In this Introduction, I’ll follow the example of those historical teaching books, dealing quickly with the basic playing position, and spending more time considering Articulation, i.e. how musical phrasing (in period style) connects to historical technique (fingering).

2.1 Position

Find the balance-point of the harp, and bring yourself towards the instrument. You will need to sit well forward on the chair. Put your right leg forward, alongside the instrument. Draw your left foot back, so you have easy access to the extreme basses, playing the strings close to the soundboard.

Keep some weight on your feet. You can test this, by seeing if you can stand up without first adjusting your position. Stand up and sit down a few times, until you have found a seated position that still has your feet firmly on the ground.

 

Charles II, seated in typical 17th century manner. But I have flipped this image horizontally, in order to show the right leg extended, as needed for baroque harp.

Charles II, seated in typical 17th century manner. Note that I have flipped this image horizontally, in order to show the right leg extended, as needed for baroque harp.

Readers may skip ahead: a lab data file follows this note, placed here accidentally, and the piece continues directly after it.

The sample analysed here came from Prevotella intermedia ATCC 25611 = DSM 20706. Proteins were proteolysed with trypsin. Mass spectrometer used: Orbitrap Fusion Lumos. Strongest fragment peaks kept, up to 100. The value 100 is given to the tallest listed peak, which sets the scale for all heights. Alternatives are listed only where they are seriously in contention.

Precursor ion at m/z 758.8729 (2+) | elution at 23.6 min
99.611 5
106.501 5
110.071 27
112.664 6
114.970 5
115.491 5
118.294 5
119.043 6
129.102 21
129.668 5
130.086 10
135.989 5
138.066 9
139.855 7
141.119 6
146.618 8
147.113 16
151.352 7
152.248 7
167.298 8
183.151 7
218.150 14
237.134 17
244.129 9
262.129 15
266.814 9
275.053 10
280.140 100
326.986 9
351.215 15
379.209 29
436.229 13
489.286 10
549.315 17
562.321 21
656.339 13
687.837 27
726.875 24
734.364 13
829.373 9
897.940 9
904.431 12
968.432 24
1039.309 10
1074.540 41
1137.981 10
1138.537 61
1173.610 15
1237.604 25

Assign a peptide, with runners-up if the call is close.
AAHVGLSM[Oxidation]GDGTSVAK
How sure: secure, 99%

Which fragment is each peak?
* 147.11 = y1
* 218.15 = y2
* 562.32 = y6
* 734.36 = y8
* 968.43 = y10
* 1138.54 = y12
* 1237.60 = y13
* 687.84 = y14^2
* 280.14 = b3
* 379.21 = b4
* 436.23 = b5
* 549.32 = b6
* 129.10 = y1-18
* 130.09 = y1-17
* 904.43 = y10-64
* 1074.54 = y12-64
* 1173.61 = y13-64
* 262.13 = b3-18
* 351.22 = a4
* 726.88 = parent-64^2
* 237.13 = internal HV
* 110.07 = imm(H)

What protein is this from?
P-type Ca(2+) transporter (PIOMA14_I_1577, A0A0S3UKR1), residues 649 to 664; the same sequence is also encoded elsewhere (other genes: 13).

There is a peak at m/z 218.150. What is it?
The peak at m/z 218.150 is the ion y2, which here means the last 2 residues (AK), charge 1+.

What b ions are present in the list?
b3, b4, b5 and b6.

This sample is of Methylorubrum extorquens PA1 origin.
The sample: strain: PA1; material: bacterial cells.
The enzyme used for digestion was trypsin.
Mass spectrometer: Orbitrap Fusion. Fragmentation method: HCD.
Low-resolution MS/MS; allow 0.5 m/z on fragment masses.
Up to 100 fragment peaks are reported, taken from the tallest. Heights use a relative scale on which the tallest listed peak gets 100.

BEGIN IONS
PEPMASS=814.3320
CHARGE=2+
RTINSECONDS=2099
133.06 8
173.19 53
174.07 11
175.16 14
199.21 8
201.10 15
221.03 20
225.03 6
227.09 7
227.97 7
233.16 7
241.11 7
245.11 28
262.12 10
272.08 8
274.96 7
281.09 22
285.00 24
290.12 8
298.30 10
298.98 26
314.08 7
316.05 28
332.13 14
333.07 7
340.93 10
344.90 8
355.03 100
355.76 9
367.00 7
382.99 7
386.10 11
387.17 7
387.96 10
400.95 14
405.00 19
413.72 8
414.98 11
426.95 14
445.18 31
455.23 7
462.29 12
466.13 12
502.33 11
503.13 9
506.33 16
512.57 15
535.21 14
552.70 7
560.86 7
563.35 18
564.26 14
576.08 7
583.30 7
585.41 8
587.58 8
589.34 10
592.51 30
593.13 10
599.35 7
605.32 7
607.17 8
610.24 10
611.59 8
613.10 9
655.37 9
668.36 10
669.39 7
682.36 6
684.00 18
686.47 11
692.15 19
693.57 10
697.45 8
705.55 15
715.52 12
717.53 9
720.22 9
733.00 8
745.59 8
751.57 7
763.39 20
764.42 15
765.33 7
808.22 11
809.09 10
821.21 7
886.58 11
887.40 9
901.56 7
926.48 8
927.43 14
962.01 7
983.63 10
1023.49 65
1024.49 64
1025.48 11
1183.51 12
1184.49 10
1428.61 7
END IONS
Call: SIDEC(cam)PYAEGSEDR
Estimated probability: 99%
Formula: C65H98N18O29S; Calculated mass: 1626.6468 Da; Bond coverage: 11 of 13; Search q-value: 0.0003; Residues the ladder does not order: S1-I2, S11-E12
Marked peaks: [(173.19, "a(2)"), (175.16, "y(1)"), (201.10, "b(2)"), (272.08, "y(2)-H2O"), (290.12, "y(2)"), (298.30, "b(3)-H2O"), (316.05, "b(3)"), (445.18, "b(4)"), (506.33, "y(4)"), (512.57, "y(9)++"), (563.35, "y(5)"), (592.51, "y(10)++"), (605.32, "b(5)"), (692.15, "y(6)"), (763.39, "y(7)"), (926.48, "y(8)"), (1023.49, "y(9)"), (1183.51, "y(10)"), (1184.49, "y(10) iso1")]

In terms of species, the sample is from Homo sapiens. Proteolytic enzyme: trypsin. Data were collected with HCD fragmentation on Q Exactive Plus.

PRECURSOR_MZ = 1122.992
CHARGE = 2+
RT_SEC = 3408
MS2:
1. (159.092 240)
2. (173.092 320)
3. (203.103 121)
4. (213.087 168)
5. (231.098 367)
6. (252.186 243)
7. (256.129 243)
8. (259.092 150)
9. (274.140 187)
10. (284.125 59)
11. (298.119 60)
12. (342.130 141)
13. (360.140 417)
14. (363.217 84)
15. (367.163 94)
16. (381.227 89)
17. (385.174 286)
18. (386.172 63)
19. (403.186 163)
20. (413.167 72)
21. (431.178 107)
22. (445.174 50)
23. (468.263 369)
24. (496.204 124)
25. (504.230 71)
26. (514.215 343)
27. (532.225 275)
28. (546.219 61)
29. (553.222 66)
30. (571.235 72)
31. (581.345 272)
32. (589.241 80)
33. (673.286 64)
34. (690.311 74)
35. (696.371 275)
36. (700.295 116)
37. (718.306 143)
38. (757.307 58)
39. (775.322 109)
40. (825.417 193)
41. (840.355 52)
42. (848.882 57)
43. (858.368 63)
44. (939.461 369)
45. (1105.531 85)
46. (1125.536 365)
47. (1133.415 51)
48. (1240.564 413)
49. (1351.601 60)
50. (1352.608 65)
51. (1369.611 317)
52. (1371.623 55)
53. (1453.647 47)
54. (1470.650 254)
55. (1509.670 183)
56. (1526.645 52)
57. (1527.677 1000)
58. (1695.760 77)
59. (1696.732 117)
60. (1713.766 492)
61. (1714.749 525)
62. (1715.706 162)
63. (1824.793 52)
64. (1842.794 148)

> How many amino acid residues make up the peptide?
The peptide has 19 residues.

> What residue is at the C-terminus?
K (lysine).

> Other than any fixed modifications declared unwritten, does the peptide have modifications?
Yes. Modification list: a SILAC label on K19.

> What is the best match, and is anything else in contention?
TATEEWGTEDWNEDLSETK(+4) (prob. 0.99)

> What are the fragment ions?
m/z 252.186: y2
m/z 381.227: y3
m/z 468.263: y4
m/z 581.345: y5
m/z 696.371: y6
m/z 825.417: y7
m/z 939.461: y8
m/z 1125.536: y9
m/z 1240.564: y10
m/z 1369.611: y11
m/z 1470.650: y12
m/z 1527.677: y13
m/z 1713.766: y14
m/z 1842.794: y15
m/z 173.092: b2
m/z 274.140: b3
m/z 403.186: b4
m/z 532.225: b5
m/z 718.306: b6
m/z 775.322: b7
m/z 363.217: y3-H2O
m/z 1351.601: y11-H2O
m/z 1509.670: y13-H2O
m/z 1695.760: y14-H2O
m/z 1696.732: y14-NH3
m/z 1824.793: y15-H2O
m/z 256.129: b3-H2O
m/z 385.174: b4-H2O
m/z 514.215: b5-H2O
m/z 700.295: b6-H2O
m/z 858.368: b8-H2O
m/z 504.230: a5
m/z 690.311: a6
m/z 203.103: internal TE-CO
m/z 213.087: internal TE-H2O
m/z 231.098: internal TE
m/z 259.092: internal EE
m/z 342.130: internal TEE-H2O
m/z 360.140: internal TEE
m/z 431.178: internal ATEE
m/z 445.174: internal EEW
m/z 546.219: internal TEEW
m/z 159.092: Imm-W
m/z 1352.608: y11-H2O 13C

For those interested in radical authenticity, you could experiment with having the instrument leaning forwards, held from falling by your hands resting on the soundboard (as we see with the Barberini harp, above.

For anyone coming from modern harp, you might need to remind yourself frequently to re-set the harp upright, since you’ll be used to its leaning backwards.

Your nose will be around the “tuning-A” string. You can easily see the bass-clef register. You can easily reach the extreme low strings. Don’t worry about the high trebles, you won’t need them yet.

It might feel strange to have the instrument ‘so high’: don’t worry! You might find it difficult to focus your eyes on so many strings: don’t look!